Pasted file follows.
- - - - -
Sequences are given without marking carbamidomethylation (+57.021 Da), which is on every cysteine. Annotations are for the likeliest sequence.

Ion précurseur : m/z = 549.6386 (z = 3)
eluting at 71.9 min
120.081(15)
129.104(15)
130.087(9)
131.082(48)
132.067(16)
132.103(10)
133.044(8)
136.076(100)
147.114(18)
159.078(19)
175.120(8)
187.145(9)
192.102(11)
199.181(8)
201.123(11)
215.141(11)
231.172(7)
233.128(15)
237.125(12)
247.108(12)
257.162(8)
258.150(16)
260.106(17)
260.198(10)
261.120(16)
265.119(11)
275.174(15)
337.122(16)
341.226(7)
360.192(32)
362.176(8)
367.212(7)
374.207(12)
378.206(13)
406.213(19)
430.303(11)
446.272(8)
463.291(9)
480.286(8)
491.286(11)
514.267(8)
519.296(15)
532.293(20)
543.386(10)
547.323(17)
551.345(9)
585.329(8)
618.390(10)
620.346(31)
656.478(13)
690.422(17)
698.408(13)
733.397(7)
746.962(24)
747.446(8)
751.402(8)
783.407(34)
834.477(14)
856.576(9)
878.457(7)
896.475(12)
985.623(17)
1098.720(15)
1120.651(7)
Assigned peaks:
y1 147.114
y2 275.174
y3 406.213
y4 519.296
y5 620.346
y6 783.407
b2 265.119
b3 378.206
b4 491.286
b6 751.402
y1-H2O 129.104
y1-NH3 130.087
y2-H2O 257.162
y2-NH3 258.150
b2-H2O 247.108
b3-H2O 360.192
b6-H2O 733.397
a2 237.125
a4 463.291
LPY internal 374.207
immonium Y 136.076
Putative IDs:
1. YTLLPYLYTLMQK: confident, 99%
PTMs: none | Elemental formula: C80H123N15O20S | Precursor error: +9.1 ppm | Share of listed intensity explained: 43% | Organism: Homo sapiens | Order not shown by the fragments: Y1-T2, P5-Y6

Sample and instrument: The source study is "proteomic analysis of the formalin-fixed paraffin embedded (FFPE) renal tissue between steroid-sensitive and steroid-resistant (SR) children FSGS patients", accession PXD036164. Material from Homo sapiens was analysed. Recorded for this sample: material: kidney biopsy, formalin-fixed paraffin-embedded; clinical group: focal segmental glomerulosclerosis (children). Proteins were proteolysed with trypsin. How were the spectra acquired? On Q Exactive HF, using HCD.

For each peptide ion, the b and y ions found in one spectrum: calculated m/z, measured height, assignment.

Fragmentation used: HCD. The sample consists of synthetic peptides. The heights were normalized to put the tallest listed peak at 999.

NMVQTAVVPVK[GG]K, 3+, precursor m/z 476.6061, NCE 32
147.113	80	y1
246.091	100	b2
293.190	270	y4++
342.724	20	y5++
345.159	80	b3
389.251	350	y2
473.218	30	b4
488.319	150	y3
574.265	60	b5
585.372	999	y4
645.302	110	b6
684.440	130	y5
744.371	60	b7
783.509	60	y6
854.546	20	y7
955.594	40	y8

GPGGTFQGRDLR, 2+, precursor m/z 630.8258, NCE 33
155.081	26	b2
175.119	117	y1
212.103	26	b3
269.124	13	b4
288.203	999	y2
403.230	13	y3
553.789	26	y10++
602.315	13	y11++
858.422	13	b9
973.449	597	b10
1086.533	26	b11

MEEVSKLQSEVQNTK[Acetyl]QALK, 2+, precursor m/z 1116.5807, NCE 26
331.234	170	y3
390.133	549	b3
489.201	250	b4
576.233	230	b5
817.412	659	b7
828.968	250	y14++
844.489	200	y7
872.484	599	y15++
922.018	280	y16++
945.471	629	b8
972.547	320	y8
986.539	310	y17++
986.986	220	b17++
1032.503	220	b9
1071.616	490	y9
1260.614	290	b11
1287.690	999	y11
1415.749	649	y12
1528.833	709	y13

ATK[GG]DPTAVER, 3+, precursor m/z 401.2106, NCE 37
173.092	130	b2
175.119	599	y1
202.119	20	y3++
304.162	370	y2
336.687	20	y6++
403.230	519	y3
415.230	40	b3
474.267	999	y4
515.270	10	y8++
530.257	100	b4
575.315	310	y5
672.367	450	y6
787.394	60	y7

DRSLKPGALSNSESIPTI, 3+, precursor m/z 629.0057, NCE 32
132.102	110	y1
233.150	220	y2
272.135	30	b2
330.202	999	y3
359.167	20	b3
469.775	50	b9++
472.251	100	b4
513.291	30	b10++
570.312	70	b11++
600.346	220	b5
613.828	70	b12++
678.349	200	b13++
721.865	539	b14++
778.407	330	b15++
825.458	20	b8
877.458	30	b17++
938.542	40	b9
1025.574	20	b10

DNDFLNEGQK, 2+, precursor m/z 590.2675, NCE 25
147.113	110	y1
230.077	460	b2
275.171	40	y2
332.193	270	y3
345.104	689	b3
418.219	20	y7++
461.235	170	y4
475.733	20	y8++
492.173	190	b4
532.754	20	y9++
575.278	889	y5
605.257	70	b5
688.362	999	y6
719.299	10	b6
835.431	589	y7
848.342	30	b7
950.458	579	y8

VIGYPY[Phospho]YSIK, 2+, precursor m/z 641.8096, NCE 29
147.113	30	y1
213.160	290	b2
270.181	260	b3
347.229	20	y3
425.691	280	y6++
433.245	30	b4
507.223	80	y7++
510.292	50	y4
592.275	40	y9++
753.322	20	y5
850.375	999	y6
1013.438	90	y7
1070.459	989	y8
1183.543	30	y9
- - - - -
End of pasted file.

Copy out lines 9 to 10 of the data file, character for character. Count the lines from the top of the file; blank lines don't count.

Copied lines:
132.103(10)
133.044(8)